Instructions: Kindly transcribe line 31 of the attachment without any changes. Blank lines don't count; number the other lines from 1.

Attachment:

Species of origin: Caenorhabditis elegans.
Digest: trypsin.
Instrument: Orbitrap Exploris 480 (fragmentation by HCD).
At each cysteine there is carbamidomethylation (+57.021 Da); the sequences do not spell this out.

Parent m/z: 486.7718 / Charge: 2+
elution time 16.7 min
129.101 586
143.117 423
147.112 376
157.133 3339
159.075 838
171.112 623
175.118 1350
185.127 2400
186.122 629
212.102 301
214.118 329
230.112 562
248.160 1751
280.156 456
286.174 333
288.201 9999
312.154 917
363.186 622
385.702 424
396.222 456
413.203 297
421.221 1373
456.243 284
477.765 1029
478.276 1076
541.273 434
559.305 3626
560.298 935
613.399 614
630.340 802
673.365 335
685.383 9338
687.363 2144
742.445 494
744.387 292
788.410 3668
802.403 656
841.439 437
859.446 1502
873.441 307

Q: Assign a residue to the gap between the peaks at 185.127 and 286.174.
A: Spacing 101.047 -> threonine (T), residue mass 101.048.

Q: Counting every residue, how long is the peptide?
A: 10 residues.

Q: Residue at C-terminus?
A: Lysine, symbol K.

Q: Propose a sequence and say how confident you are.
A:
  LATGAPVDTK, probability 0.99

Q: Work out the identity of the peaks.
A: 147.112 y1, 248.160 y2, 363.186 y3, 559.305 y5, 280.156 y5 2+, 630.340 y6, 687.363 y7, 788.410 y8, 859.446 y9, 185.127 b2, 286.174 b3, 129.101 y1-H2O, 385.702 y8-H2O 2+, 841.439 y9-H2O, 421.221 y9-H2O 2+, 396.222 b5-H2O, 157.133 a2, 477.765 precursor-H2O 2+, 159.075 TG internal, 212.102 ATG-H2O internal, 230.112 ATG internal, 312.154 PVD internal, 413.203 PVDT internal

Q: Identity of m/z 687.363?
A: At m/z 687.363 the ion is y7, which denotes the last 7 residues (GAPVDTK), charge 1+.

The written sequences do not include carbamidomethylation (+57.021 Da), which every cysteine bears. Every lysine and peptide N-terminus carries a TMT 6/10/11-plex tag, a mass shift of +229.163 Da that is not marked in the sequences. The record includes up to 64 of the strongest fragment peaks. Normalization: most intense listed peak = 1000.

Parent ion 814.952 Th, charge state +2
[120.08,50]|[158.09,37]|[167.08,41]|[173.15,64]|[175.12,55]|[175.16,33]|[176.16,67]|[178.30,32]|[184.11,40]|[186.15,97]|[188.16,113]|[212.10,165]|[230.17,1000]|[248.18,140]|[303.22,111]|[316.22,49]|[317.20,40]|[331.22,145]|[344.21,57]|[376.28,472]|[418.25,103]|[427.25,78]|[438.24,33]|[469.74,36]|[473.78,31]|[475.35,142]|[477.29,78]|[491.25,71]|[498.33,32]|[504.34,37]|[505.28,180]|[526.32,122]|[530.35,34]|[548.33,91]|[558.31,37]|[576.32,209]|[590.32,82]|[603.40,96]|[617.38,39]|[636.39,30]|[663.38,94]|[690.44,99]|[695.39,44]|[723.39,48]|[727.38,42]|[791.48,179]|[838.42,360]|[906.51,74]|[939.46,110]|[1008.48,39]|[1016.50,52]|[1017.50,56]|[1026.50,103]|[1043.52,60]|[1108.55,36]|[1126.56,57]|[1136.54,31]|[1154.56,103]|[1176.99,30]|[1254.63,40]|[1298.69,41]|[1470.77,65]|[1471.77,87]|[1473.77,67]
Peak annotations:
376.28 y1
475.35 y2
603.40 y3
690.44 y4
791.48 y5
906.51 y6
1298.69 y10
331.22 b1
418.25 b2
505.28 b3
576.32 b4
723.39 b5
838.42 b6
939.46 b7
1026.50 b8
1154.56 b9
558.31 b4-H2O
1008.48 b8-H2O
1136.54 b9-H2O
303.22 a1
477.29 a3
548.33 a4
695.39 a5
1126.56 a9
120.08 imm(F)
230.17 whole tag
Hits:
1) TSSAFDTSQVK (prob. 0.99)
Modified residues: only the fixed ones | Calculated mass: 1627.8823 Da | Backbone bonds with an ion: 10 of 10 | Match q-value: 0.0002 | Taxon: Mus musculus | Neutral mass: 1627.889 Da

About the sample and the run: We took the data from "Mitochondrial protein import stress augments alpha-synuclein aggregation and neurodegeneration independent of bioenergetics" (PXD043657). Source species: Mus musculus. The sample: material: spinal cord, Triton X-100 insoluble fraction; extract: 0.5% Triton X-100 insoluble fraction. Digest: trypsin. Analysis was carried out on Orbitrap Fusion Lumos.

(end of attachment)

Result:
478.276 1076